Prevention is the best medicine. In fact, many of the health issues men face are preventable and treatable. According to the Centers for Disease Control and Prevention, the top five leading causes of death among men are heart disease, cancer, unintentional injuries, chronic lower respiratory disease, and stroke. Heart disease is number one, killing one in every four males in the U.S.
Men can take charge of their personal health and wellness by getting important health screenings, eating healthier, being physically active, maintaining a healthy weight, managing stress, staying injury free, practicing safe sex, drinking in moderation, and being tobacco free. It may sound like a lot to do, but it’s totally doable, and it doesn’t have to be done in a silo.
Men’s health is everyone’s business. Whether it’s for yourself as a man, or you have a husband, son, uncle or brother. Keeping our men healthy is a team effort. So, where does one start? Here are five heart healthy suggestions to keep our men healthy.
1. Get Regular Health Checkups
Annual checkups could save your life. They are a proactive approach to staying well. It allows you and your doctor to identify what’s normal for you, which makes it easier to diagnose issues early on, before they become a problem. Sometimes, doctors can even catch things before any symptoms appear. Ask your doctor what screenings are needed and when. This is also a good time to track personal numbers such as blood pressure, blood sugar, cholesterol, and body mass index. Maintaining and managing these at normal values are important to prevent things like heart disease and stroke. And get vaccinated. Immunizations help maintain health, regardless of age.
Ask your doctor what screenings are needed and when. This is also a good time to track personal numbers such as blood pressure, blood sugar, cholesterol, and body mass index. Maintaining and managing these at normal values are important for preventing things like heart disease and stroke.
Also, get vaccinated. Immunizations help maintain health, regardless of age.
2. Get Good Sleep
Not getting enough sleep can be associated with a number of conditions, such as diabetes, cardiovascular disease, obesity, and depression.
The amount of sleep one needs changes with age. According to the National Sleep Foundation, the average adult needs seven to nine hours of sleep. It’s also important that we don’t hinder getting good sleep with stimulants like coffee and energy drinks, alarm clocks, and external lights—including those from electronic devices. These things can interfere with our “circadian rhythm” or natural sleep/wake cycle.
3. Toss the Tobacco
Smoking is the leading cause of preventable death. More than 16 million Americans are living with a disease caused by smoking. It’s never too late to quit, and quitting produces immediate and long-term benefits. It lowers the risk of heart disease, cancer, lung disease, erectile dysfunction, and other illnesses.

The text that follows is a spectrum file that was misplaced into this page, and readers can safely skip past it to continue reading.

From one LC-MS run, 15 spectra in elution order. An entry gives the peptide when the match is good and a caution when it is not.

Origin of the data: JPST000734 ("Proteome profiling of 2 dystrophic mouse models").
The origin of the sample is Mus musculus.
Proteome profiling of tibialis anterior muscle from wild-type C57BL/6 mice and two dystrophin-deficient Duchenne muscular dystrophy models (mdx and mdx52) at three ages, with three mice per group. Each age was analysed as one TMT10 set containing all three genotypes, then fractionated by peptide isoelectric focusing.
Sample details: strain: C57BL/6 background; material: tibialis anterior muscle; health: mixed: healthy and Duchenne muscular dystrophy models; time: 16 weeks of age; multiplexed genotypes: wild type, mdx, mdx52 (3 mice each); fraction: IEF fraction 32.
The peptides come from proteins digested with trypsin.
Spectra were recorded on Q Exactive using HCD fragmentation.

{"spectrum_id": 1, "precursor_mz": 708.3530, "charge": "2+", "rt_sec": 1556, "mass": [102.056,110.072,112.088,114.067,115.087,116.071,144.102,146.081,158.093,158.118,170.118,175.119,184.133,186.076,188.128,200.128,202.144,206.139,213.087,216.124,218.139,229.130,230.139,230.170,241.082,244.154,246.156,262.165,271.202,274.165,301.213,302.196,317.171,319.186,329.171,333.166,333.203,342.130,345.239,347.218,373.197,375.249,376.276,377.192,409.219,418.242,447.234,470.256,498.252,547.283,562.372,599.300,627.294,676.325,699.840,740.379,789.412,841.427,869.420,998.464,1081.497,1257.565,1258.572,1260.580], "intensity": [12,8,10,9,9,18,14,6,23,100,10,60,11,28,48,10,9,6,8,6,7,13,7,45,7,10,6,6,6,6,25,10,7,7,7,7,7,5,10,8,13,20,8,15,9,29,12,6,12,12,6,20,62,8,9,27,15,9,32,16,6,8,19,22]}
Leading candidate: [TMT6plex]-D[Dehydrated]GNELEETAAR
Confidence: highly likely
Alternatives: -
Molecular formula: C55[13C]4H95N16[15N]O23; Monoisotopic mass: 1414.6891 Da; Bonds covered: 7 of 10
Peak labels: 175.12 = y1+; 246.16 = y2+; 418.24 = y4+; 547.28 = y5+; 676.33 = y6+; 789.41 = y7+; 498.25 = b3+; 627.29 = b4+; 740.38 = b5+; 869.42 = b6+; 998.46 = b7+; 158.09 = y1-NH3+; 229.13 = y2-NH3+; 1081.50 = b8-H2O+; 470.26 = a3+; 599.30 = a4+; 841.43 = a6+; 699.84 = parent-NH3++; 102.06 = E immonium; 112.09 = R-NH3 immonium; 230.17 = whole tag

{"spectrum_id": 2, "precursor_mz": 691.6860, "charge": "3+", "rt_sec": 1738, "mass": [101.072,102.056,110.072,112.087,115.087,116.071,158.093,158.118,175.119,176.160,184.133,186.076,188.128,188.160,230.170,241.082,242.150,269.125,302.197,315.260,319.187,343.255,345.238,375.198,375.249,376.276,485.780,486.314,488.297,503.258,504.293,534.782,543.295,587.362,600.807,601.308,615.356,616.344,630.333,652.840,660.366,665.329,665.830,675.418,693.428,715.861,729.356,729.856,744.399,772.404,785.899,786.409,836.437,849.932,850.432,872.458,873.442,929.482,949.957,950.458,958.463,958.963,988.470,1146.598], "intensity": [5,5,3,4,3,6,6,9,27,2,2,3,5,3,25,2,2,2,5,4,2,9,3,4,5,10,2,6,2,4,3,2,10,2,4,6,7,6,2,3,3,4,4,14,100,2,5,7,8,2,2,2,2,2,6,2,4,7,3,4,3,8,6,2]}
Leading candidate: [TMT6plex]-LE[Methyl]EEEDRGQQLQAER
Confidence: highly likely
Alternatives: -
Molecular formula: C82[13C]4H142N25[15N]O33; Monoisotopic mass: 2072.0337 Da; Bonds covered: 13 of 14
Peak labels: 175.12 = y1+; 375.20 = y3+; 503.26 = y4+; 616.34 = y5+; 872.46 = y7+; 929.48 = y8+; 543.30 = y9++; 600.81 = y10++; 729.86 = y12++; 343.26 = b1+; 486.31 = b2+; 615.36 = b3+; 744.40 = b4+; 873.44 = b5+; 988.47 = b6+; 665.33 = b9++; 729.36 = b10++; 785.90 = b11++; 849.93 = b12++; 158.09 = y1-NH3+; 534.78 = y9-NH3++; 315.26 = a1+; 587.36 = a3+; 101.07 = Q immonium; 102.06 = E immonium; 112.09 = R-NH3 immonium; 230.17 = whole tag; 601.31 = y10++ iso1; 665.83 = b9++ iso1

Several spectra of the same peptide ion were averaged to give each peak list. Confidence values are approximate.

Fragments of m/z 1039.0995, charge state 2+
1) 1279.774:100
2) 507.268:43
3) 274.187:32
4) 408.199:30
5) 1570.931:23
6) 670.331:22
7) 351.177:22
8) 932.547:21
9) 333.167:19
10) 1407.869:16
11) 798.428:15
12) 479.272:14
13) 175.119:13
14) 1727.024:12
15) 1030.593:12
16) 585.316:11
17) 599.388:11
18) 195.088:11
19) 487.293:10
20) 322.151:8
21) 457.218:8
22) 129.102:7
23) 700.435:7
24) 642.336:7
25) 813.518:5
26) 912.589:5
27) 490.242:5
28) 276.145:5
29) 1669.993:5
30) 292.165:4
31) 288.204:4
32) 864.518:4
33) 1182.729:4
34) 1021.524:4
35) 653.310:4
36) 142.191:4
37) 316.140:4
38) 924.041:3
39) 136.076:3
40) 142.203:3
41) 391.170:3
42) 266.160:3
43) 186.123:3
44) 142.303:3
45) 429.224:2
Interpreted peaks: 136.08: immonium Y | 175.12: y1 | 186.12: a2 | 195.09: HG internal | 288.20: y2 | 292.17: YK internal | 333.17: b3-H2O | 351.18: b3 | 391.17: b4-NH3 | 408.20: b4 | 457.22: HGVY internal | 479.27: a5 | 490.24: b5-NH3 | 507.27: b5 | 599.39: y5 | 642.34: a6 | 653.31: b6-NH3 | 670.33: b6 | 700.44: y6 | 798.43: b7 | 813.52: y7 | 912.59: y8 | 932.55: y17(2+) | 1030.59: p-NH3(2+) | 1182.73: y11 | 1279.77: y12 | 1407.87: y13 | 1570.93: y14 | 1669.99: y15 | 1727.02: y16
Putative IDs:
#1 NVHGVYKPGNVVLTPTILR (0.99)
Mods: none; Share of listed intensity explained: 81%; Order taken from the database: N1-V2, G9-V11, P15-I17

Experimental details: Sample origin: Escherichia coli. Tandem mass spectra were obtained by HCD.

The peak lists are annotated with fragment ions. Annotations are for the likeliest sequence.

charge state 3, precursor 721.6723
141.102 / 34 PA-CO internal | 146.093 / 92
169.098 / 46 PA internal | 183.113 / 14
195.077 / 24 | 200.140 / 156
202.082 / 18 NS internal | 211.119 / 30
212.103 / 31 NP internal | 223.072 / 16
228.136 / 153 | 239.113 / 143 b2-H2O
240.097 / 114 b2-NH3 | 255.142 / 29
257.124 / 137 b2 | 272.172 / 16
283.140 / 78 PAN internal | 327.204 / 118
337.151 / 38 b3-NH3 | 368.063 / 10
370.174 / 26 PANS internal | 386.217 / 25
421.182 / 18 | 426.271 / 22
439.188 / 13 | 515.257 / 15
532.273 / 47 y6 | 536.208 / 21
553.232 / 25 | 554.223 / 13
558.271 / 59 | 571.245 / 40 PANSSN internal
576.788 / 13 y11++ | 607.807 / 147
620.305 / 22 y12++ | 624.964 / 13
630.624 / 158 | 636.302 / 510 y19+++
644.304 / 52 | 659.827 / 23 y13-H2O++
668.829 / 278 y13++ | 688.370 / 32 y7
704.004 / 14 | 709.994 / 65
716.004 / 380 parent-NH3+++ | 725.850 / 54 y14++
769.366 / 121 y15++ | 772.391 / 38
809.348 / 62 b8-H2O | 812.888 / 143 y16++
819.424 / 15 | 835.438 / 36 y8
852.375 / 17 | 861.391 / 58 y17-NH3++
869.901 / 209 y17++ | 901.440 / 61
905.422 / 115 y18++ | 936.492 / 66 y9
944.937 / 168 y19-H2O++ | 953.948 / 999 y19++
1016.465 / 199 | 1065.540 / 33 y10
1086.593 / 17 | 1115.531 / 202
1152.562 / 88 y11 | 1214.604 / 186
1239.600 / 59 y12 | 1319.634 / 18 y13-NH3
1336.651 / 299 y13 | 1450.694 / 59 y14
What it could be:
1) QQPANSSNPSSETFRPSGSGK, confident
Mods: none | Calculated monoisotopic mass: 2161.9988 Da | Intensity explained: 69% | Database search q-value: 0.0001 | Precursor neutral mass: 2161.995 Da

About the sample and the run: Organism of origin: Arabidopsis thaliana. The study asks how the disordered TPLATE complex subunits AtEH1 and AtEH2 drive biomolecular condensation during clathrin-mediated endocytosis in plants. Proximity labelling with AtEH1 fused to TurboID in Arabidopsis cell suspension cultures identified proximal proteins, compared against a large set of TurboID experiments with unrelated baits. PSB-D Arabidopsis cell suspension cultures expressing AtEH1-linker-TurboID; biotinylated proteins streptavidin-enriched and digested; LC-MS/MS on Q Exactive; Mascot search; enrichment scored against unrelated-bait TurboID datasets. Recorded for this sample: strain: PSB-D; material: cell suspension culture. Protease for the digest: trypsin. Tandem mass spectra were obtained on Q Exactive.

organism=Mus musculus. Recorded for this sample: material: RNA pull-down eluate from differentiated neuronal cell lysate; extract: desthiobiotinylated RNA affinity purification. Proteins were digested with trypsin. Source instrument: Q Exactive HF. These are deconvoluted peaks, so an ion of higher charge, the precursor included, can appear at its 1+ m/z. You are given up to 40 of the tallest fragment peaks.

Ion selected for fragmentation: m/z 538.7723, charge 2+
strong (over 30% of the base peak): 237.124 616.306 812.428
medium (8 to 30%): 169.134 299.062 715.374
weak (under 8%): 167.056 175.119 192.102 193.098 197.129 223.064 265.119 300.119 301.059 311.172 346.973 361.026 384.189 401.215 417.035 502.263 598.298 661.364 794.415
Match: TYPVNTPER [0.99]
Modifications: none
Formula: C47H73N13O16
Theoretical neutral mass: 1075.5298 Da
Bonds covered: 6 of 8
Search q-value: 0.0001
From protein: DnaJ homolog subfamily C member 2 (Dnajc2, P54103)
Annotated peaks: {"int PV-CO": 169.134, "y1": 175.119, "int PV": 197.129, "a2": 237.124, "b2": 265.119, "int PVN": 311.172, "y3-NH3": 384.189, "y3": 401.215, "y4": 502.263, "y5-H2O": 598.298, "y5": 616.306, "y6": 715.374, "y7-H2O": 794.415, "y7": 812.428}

Additionally, it’s also important to avoid second-hand smoke, which is just as smoking dangerous as smoking yourself—if not more so. It can also cause heart disease, lung cancer, and stroke.
4. Be Active
According to the Centers of Disease Control and Prevention, more than one-third of U.S. adults are obese. One way to control your weight is to be active. Staying active helps you to build stamina, stay fit and flexible, and burn calories as you move.
It’s recommended that adults get at least two-and-a-half hours of moderate-intensity aerobic activity each week and do muscle-strengthening activities at least two days a week. Remember to work all your major muscle groups, including your legs, hips, back, abdomen, chest, shoulders, and arms.
5. Eat Healthier
I know this is sometimes easier said than done, so I won’t recommend you “remove” anything from your diet. Rather, I suggest that you “replace” certain things, substituting those processed, packaged, canned, and fatty foods with a variety of fresh fruit, vegetables, and lean meats.
Most perishable food is a great source of vitamins, minerals, and micronutrients, which protect against disease. If your food can live longer on the shelf than you can, then that’s a problem. Also, make snacks healthier with portion control, limiting the consumption of food and drinks that are high in calories, sugar, salt, fat, and alcohol.
To take a health assessment and find out how to get and stay healthy, visit MyLifeCheck.org.
Want to Learn More and Keep the Conversation Going?
Join me, the American Heart Association, and BMe for a #MensHealthMonth Twitter chat Thursday, June 22, 2017, at 12 p.m. CST/1 p.m. EST. We’ll talk more about how men can stay healthy, relieve stress, eat healthier, and live longer lives.